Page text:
Now the most critical aspect of goalkeeping has and always will be goal defence. Southampton is a side that certainly has vulnerabilities compared to the top clubs, but they are typically safe from being considered the leakiest defending unit. That being said, 10 goalkeepers with 1000 minutes played in the 2021-22 season had a negative prevented goals/90. Both Fraser Forster and Alex McCarthy found themselves in the unfortunate ten. In an obvious statement, goals define points on the table and points on the table define millions of pounds. Southampton must find a goalkeeper who can prevent more than expected rather than conceded more than expected.



In summary, Ralph Hasenhüttl’s system calls for sweeper-keepers and a better shot-stopper should be desired than the current options.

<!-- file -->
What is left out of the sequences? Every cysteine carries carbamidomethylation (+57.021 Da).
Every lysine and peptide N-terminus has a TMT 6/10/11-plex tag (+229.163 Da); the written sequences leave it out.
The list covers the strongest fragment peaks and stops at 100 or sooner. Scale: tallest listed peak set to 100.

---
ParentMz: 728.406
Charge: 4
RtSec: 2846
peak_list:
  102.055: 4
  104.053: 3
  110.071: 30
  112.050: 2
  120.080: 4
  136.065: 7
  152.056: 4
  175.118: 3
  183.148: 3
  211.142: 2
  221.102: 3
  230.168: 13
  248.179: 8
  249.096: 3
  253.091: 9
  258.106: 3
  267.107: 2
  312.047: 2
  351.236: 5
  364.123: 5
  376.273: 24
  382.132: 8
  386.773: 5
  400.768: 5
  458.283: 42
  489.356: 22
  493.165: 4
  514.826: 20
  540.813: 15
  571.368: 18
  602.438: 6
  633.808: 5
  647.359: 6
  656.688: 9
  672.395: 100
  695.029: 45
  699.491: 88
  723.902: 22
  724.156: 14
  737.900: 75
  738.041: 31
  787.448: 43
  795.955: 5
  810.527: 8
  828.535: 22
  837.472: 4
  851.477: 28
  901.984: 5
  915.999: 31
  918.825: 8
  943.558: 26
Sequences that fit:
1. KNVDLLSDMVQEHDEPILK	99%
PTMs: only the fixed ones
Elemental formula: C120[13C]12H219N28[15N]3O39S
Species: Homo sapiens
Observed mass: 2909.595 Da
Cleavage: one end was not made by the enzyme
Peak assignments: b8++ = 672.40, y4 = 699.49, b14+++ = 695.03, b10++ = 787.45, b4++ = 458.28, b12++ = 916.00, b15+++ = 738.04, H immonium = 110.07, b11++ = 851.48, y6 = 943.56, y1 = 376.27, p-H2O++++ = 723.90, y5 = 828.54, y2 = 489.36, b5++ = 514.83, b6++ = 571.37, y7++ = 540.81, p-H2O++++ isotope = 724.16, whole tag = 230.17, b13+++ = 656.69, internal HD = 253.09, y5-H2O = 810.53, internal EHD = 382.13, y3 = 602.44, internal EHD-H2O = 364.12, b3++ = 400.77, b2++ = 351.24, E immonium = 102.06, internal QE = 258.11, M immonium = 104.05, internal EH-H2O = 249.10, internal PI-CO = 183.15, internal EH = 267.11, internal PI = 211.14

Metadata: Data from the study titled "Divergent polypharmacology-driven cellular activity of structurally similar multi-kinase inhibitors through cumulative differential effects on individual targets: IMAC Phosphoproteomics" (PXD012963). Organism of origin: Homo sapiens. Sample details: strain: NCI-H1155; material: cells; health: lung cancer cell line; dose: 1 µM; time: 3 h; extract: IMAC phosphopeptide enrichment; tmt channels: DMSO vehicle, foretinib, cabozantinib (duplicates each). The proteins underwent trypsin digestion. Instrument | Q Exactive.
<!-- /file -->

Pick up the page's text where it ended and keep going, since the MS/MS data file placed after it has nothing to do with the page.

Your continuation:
A Scouting Perspective

I’ve been lucky enough to be able to provide scouting reports on a number of players to a number of clubs, so in this section, I am going to go through a bit of what I look for in goalkeepers now that I have watched ten of Gavin Bazunu’s matches. Rather than simply screenshotting and plugging in my single-page PDF that has a combination of grades and qualitative notes, I’ll make it a bit more conducive to reading. Please note that there is much more to scouting than what I will be writing below, and this is only serving as a primer on Gavin Bazunu to read for your enjoyment.